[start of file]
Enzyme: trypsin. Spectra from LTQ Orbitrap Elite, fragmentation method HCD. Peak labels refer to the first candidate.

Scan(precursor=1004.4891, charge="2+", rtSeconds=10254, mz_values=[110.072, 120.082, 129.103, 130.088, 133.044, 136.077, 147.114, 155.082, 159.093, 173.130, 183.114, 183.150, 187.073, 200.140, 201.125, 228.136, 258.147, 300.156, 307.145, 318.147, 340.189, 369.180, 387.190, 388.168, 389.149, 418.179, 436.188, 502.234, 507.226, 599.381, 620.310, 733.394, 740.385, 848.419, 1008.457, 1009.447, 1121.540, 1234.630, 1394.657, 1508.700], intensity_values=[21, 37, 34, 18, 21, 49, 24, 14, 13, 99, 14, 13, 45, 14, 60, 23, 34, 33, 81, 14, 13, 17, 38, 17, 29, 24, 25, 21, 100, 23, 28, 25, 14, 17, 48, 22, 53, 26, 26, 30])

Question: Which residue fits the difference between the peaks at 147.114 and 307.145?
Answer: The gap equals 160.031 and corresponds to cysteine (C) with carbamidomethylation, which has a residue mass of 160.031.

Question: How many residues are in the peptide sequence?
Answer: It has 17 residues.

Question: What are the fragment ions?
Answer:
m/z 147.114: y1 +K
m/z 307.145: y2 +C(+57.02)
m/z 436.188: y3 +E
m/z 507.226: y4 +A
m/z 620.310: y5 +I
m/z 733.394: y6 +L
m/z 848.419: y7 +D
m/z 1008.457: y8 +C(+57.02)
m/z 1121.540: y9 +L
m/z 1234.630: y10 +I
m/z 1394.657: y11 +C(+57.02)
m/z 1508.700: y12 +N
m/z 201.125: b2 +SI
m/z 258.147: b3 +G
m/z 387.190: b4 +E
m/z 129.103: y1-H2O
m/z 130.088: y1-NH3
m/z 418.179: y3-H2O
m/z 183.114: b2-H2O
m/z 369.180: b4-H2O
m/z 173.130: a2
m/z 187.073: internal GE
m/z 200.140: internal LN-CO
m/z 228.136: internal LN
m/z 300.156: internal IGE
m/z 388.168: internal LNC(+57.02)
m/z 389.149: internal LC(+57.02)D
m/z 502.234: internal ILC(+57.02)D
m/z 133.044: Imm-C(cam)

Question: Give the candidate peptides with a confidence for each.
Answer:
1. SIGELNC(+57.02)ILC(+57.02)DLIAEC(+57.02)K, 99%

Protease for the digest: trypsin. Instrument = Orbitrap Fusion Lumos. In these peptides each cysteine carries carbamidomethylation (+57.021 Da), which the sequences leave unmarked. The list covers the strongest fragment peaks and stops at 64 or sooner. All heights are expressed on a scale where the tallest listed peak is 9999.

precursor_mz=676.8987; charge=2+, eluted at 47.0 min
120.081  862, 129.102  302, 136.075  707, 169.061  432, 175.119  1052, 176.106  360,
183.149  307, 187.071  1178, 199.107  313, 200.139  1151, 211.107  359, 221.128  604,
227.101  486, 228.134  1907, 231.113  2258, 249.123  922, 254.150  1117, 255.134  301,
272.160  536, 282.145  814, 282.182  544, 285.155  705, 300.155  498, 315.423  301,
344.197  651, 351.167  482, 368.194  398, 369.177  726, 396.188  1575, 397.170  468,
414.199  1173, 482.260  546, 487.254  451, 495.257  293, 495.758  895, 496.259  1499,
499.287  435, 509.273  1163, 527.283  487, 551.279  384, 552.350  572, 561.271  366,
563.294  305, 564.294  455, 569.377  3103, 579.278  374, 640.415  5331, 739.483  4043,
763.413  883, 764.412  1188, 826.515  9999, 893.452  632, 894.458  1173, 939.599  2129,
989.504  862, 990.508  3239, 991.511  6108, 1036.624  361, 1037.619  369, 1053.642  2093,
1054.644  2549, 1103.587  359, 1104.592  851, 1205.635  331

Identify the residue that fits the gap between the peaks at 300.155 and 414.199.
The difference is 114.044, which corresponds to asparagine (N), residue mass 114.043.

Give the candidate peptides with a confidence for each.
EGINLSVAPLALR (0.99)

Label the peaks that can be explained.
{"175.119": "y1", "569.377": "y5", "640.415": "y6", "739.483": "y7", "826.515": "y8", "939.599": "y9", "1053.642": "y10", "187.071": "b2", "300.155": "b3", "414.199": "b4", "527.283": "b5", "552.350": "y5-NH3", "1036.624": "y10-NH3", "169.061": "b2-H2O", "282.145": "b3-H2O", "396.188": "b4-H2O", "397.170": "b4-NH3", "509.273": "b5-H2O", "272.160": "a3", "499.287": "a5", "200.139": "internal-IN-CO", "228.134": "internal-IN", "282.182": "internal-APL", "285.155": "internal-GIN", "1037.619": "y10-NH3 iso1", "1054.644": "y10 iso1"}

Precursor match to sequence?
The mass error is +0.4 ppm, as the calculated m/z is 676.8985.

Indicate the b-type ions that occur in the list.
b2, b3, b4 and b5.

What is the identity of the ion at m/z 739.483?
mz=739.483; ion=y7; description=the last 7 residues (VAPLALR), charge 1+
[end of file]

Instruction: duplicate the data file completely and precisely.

Enzyme: trypsin. Spectra from LTQ Orbitrap Elite, fragmentation method HCD. Peak labels refer to the first candidate.

Scan(precursor=1004.4891, charge="2+", rtSeconds=10254, mz_values=[110.072, 120.082, 129.103, 130.088, 133.044, 136.077, 147.114, 155.082, 159.093, 173.130, 183.114, 183.150, 187.073, 200.140, 201.125, 228.136, 258.147, 300.156, 307.145, 318.147, 340.189, 369.180, 387.190, 388.168, 389.149, 418.179, 436.188, 502.234, 507.226, 599.381, 620.310, 733.394, 740.385, 848.419, 1008.457, 1009.447, 1121.540, 1234.630, 1394.657, 1508.700], intensity_values=[21, 37, 34, 18, 21, 49, 24, 14, 13, 99, 14, 13, 45, 14, 60, 23, 34, 33, 81, 14, 13, 17, 38, 17, 29, 24, 25, 21, 100, 23, 28, 25, 14, 17, 48, 22, 53, 26, 26, 30])

Question: Which residue fits the difference between the peaks at 147.114 and 307.145?
Answer: The gap equals 160.031 and corresponds to cysteine (C) with carbamidomethylation, which has a residue mass of 160.031.

Question: How many residues are in the peptide sequence?
Answer: It has 17 residues.

Question: What are the fragment ions?
Answer:
m/z 147.114: y1 +K
m/z 307.145: y2 +C(+57.02)
m/z 436.188: y3 +E
m/z 507.226: y4 +A
m/z 620.310: y5 +I
m/z 733.394: y6 +L
m/z 848.419: y7 +D
m/z 1008.457: y8 +C(+57.02)
m/z 1121.540: y9 +L
m/z 1234.630: y10 +I
m/z 1394.657: y11 +C(+57.02)
m/z 1508.700: y12 +N
m/z 201.125: b2 +SI
m/z 258.147: b3 +G
m/z 387.190: b4 +E
m/z 129.103: y1-H2O
m/z 130.088: y1-NH3
m/z 418.179: y3-H2O
m/z 183.114: b2-H2O
m/z 369.180: b4-H2O
m/z 173.130: a2
m/z 187.073: internal GE
m/z 200.140: internal LN-CO
m/z 228.136: internal LN
m/z 300.156: internal IGE
m/z 388.168: internal LNC(+57.02)
m/z 389.149: internal LC(+57.02)D
m/z 502.234: internal ILC(+57.02)D
m/z 133.044: Imm-C(cam)

Question: Give the candidate peptides with a confidence for each.
Answer:
1. SIGELNC(+57.02)ILC(+57.02)DLIAEC(+57.02)K, 99%

Protease for the digest: trypsin. Instrument = Orbitrap Fusion Lumos. In these peptides each cysteine carries carbamidomethylation (+57.021 Da), which the sequences leave unmarked. The list covers the strongest fragment peaks and stops at 64 or sooner. All heights are expressed on a scale where the tallest listed peak is 9999.

precursor_mz=676.8987; charge=2+, eluted at 47.0 min
120.081  862, 129.102  302, 136.075  707, 169.061  432, 175.119  1052, 176.106  360,
183.149  307, 187.071  1178, 199.107  313, 200.139  1151, 211.107  359, 221.128  604,
227.101  486, 228.134  1907, 231.113  2258, 249.123  922, 254.150  1117, 255.134  301,
272.160  536, 282.145  814, 282.182  544, 285.155  705, 300.155  498, 315.423  301,
344.197  651, 351.167  482, 368.194  398, 369.177  726, 396.188  1575, 397.170  468,
414.199  1173, 482.260  546, 487.254  451, 495.257  293, 495.758  895, 496.259  1499,
499.287  435, 509.273  1163, 527.283  487, 551.279  384, 552.350  572, 561.271  366,
563.294  305, 564.294  455, 569.377  3103, 579.278  374, 640.415  5331, 739.483  4043,
763.413  883, 764.412  1188, 826.515  9999, 893.452  632, 894.458  1173, 939.599  2129,
989.504  862, 990.508  3239, 991.511  6108, 1036.624  361, 1037.619  369, 1053.642  2093,
1054.644  2549, 1103.587  359, 1104.592  851, 1205.635  331

Identify the residue that fits the gap between the peaks at 300.155 and 414.199.
The difference is 114.044, which corresponds to asparagine (N), residue mass 114.043.

Give the candidate peptides with a confidence for each.
EGINLSVAPLALR (0.99)

Label the peaks that can be explained.
{"175.119": "y1", "569.377": "y5", "640.415": "y6", "739.483": "y7", "826.515": "y8", "939.599": "y9", "1053.642": "y10", "187.071": "b2", "300.155": "b3", "414.199": "b4", "527.283": "b5", "552.350": "y5-NH3", "1036.624": "y10-NH3", "169.061": "b2-H2O", "282.145": "b3-H2O", "396.188": "b4-H2O", "397.170": "b4-NH3", "509.273": "b5-H2O", "272.160": "a3", "499.287": "a5", "200.139": "internal-IN-CO", "228.134": "internal-IN", "282.182": "internal-APL", "285.155": "internal-GIN", "1037.619": "y10-NH3 iso1", "1054.644": "y10 iso1"}

Precursor match to sequence?
The mass error is +0.4 ppm, as the calculated m/z is 676.8985.

Indicate the b-type ions that occur in the list.
b2, b3, b4 and b5.

What is the identity of the ion at m/z 739.483?
mz=739.483; ion=y7; description=the last 7 residues (VAPLALR), charge 1+